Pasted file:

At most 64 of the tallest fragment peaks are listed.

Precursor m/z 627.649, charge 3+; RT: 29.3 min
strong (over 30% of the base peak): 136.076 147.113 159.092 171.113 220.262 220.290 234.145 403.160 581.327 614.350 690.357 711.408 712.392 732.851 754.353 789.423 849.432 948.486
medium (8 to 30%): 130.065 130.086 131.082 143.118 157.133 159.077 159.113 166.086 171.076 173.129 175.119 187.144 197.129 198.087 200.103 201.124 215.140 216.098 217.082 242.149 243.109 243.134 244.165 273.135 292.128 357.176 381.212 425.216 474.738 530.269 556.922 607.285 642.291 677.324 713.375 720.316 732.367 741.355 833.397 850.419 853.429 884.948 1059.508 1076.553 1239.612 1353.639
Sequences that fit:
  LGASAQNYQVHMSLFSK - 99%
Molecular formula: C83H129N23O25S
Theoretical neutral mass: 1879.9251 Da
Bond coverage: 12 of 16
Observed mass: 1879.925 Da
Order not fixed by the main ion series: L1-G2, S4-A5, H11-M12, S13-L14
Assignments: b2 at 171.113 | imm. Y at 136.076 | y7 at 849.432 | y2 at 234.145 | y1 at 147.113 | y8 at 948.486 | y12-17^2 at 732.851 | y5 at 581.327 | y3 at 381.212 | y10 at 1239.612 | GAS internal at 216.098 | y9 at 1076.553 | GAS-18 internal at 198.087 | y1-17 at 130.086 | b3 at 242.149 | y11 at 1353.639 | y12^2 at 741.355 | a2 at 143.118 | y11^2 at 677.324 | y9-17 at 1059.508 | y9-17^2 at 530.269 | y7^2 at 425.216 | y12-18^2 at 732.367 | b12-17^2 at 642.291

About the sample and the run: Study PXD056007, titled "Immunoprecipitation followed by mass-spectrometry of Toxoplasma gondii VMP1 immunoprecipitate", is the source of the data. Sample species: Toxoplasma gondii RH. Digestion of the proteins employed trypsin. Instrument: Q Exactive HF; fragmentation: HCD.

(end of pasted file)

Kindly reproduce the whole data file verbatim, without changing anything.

At most 64 of the tallest fragment peaks are listed.

Precursor m/z 627.649, charge 3+; RT: 29.3 min
strong (over 30% of the base peak): 136.076 147.113 159.092 171.113 220.262 220.290 234.145 403.160 581.327 614.350 690.357 711.408 712.392 732.851 754.353 789.423 849.432 948.486
medium (8 to 30%): 130.065 130.086 131.082 143.118 157.133 159.077 159.113 166.086 171.076 173.129 175.119 187.144 197.129 198.087 200.103 201.124 215.140 216.098 217.082 242.149 243.109 243.134 244.165 273.135 292.128 357.176 381.212 425.216 474.738 530.269 556.922 607.285 642.291 677.324 713.375 720.316 732.367 741.355 833.397 850.419 853.429 884.948 1059.508 1076.553 1239.612 1353.639
Sequences that fit:
  LGASAQNYQVHMSLFSK - 99%
Molecular formula: C83H129N23O25S
Theoretical neutral mass: 1879.9251 Da
Bond coverage: 12 of 16
Observed mass: 1879.925 Da
Order not fixed by the main ion series: L1-G2, S4-A5, H11-M12, S13-L14
Assignments: b2 at 171.113 | imm. Y at 136.076 | y7 at 849.432 | y2 at 234.145 | y1 at 147.113 | y8 at 948.486 | y12-17^2 at 732.851 | y5 at 581.327 | y3 at 381.212 | y10 at 1239.612 | GAS internal at 216.098 | y9 at 1076.553 | GAS-18 internal at 198.087 | y1-17 at 130.086 | b3 at 242.149 | y11 at 1353.639 | y12^2 at 741.355 | a2 at 143.118 | y11^2 at 677.324 | y9-17 at 1059.508 | y9-17^2 at 530.269 | y7^2 at 425.216 | y12-18^2 at 732.367 | b12-17^2 at 642.291

About the sample and the run: Study PXD056007, titled "Immunoprecipitation followed by mass-spectrometry of Toxoplasma gondii VMP1 immunoprecipitate", is the source of the data. Sample species: Toxoplasma gondii RH. Digestion of the proteins employed trypsin. Instrument: Q Exactive HF; fragmentation: HCD.